• Penalties: States can increase penalties for the misuse of their voter data for commercial or criminal purposes.

  • Limiting Mass Challenges: States can limit the use of “mass challenges” to voters’ registrations (as Michigan does), and can create penalties for bad-faith abuse of challenges to disenfranchise voters (as Florida does). To learn more about the rise of mass voter challenges, see our report.

These measures can go a long way toward reigning in abuses, without significantly undermining the overall transparency of this public data.

Why do we have voter registration in the first place?

The purpose of voter registration is to ensure each eligible voter (18+, citizen, etc.) can vote, but only once, and only in their proper jurisdiction (a voter in Pennsylvania, for example, should not be able to vote in a Georgia senate election). The United States is one of the only democracies in the world that puts the responsibility on the citizen to register; and then also to continuously maintain an accurate voter registration record.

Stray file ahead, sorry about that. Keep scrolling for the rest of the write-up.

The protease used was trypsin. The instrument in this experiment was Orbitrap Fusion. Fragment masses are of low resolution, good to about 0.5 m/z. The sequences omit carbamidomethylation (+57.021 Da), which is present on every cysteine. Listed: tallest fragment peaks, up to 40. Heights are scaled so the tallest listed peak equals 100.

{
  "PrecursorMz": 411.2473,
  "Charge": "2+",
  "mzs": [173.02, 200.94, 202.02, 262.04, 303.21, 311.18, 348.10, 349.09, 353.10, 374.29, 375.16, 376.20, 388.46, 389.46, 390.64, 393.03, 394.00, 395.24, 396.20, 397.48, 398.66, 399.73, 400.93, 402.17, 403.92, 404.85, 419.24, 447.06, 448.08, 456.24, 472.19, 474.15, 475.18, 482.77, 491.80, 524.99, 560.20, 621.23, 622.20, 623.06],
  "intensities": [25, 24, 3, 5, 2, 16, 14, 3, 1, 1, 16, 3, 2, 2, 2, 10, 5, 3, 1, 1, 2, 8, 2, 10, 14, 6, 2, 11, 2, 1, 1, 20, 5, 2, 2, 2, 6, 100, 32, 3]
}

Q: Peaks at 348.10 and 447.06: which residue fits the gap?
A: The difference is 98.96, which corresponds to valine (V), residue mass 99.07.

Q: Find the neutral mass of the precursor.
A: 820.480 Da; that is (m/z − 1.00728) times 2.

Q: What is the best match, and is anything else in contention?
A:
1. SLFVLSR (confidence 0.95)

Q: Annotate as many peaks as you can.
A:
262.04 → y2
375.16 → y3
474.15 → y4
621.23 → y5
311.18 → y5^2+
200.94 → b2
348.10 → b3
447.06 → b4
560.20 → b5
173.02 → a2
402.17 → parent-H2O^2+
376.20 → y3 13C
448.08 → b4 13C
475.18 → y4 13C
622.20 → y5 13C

Unfortunately, there are states that excessively limit access to voter data, without necessarily significantly improving the privacy of voters:

Some key battleground states, like Virginia and New Hampshire, limit access of voter data to only campaigns, PACs, and parties; or make them only available for “political and GOTV purposes.” And others, like Minnesota and Maryland, only allow access of voter data to in-state registered voters. These sorts of limits ignore the essential role that voter data plays in validating the integrity of elections, and can hamper scholarly research that might otherwise improve the quality of elections.

Other states charge exorbitant fees for access to their voter data, making election oversight or even campaigning accessible only to well-funded entities. The most expensive of these states is Alabama, at over $37,000 per file. While this money can help fund woefully under-resourced elections, state legislators should instead adequately fund their elections outright instead of relying on prohibitively expensive voter files as a key source of revenue.